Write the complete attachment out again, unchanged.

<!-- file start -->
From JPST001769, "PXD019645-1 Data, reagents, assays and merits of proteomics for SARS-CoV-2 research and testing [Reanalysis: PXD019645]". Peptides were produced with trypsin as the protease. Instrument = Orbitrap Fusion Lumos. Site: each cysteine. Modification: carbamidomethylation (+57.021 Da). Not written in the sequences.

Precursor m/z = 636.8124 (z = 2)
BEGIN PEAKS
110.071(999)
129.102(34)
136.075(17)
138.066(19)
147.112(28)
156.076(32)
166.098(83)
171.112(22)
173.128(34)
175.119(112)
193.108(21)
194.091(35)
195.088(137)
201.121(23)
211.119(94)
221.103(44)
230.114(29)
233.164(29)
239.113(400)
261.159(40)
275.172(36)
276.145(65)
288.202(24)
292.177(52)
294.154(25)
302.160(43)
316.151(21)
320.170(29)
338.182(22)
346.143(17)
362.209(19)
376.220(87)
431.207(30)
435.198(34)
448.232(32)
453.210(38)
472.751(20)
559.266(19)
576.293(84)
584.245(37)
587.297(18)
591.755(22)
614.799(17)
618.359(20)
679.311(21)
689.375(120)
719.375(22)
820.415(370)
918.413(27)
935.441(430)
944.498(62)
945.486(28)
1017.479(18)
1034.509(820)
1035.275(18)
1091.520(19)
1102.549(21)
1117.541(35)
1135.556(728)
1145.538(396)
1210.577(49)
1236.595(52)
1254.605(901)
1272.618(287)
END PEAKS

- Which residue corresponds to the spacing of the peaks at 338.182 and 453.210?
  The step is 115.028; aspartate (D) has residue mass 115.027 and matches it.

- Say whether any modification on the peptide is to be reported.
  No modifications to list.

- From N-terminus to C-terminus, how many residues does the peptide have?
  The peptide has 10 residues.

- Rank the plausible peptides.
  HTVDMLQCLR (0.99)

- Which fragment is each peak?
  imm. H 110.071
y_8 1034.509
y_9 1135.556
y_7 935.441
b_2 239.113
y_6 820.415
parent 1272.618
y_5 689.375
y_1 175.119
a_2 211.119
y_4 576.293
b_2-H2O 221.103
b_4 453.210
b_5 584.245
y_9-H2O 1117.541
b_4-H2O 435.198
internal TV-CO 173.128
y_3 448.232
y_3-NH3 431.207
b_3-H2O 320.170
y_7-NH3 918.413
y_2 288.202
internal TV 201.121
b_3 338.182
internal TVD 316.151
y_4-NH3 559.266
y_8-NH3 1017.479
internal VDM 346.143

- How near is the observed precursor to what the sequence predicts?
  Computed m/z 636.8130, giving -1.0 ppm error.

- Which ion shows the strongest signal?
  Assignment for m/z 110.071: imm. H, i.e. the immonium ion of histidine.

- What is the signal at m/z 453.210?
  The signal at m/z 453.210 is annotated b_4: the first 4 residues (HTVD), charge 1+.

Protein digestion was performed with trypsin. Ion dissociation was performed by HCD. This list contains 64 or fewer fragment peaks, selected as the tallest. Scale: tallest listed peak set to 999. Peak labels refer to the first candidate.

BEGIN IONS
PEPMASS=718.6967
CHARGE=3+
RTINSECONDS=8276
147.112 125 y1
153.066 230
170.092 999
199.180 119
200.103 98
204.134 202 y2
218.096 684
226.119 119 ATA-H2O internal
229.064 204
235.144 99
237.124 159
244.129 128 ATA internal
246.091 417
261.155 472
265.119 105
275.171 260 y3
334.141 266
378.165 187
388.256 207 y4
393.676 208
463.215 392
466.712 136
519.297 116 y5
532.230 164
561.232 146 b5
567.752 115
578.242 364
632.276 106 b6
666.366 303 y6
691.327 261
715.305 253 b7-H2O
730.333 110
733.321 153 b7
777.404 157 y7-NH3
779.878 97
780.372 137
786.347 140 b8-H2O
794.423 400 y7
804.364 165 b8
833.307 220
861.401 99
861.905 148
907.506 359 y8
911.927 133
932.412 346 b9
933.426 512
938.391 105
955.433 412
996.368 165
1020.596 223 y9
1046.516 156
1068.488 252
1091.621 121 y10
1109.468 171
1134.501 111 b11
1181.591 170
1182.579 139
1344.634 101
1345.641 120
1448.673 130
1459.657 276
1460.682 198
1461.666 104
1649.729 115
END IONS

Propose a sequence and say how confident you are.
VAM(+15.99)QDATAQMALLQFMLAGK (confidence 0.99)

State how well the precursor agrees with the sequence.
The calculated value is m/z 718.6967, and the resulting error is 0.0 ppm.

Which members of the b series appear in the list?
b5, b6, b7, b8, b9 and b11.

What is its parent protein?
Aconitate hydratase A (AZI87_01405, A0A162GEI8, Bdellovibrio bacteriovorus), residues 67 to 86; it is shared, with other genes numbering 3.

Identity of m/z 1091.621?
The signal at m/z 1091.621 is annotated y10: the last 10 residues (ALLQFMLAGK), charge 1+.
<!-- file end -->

From JPST001769, "PXD019645-1 Data, reagents, assays and merits of proteomics for SARS-CoV-2 research and testing [Reanalysis: PXD019645]". Peptides were produced with trypsin as the protease. Instrument = Orbitrap Fusion Lumos. Site: each cysteine. Modification: carbamidomethylation (+57.021 Da). Not written in the sequences.

Precursor m/z = 636.8124 (z = 2)
BEGIN PEAKS
110.071(999)
129.102(34)
136.075(17)
138.066(19)
147.112(28)
156.076(32)
166.098(83)
171.112(22)
173.128(34)
175.119(112)
193.108(21)
194.091(35)
195.088(137)
201.121(23)
211.119(94)
221.103(44)
230.114(29)
233.164(29)
239.113(400)
261.159(40)
275.172(36)
276.145(65)
288.202(24)
292.177(52)
294.154(25)
302.160(43)
316.151(21)
320.170(29)
338.182(22)
346.143(17)
362.209(19)
376.220(87)
431.207(30)
435.198(34)
448.232(32)
453.210(38)
472.751(20)
559.266(19)
576.293(84)
584.245(37)
587.297(18)
591.755(22)
614.799(17)
618.359(20)
679.311(21)
689.375(120)
719.375(22)
820.415(370)
918.413(27)
935.441(430)
944.498(62)
945.486(28)
1017.479(18)
1034.509(820)
1035.275(18)
1091.520(19)
1102.549(21)
1117.541(35)
1135.556(728)
1145.538(396)
1210.577(49)
1236.595(52)
1254.605(901)
1272.618(287)
END PEAKS

- Which residue corresponds to the spacing of the peaks at 338.182 and 453.210?
  The step is 115.028; aspartate (D) has residue mass 115.027 and matches it.

- Say whether any modification on the peptide is to be reported.
  No modifications to list.

- From N-terminus to C-terminus, how many residues does the peptide have?
  The peptide has 10 residues.

- Rank the plausible peptides.
  HTVDMLQCLR (0.99)

- Which fragment is each peak?
  imm. H 110.071
y_8 1034.509
y_9 1135.556
y_7 935.441
b_2 239.113
y_6 820.415
parent 1272.618
y_5 689.375
y_1 175.119
a_2 211.119
y_4 576.293
b_2-H2O 221.103
b_4 453.210
b_5 584.245
y_9-H2O 1117.541
b_4-H2O 435.198
internal TV-CO 173.128
y_3 448.232
y_3-NH3 431.207
b_3-H2O 320.170
y_7-NH3 918.413
y_2 288.202
internal TV 201.121
b_3 338.182
internal TVD 316.151
y_4-NH3 559.266
y_8-NH3 1017.479
internal VDM 346.143

- How near is the observed precursor to what the sequence predicts?
  Computed m/z 636.8130, giving -1.0 ppm error.

- Which ion shows the strongest signal?
  Assignment for m/z 110.071: imm. H, i.e. the immonium ion of histidine.

- What is the signal at m/z 453.210?
  The signal at m/z 453.210 is annotated b_4: the first 4 residues (HTVD), charge 1+.

Protein digestion was performed with trypsin. Ion dissociation was performed by HCD. This list contains 64 or fewer fragment peaks, selected as the tallest. Scale: tallest listed peak set to 999. Peak labels refer to the first candidate.

BEGIN IONS
PEPMASS=718.6967
CHARGE=3+
RTINSECONDS=8276
147.112 125 y1
153.066 230
170.092 999
199.180 119
200.103 98
204.134 202 y2
218.096 684
226.119 119 ATA-H2O internal
229.064 204
235.144 99
237.124 159
244.129 128 ATA internal
246.091 417
261.155 472
265.119 105
275.171 260 y3
334.141 266
378.165 187
388.256 207 y4
393.676 208
463.215 392
466.712 136
519.297 116 y5
532.230 164
561.232 146 b5
567.752 115
578.242 364
632.276 106 b6
666.366 303 y6
691.327 261
715.305 253 b7-H2O
730.333 110
733.321 153 b7
777.404 157 y7-NH3
779.878 97
780.372 137
786.347 140 b8-H2O
794.423 400 y7
804.364 165 b8
833.307 220
861.401 99
861.905 148
907.506 359 y8
911.927 133
932.412 346 b9
933.426 512
938.391 105
955.433 412
996.368 165
1020.596 223 y9
1046.516 156
1068.488 252
1091.621 121 y10
1109.468 171
1134.501 111 b11
1181.591 170
1182.579 139
1344.634 101
1345.641 120
1448.673 130
1459.657 276
1460.682 198
1461.666 104
1649.729 115
END IONS

Propose a sequence and say how confident you are.
VAM(+15.99)QDATAQMALLQFMLAGK (confidence 0.99)

State how well the precursor agrees with the sequence.
The calculated value is m/z 718.6967, and the resulting error is 0.0 ppm.

Which members of the b series appear in the list?
b5, b6, b7, b8, b9 and b11.

What is its parent protein?
Aconitate hydratase A (AZI87_01405, A0A162GEI8, Bdellovibrio bacteriovorus), residues 67 to 86; it is shared, with other genes numbering 3.

Identity of m/z 1091.621?
The signal at m/z 1091.621 is annotated y10: the last 10 residues (ALLQFMLAGK), charge 1+.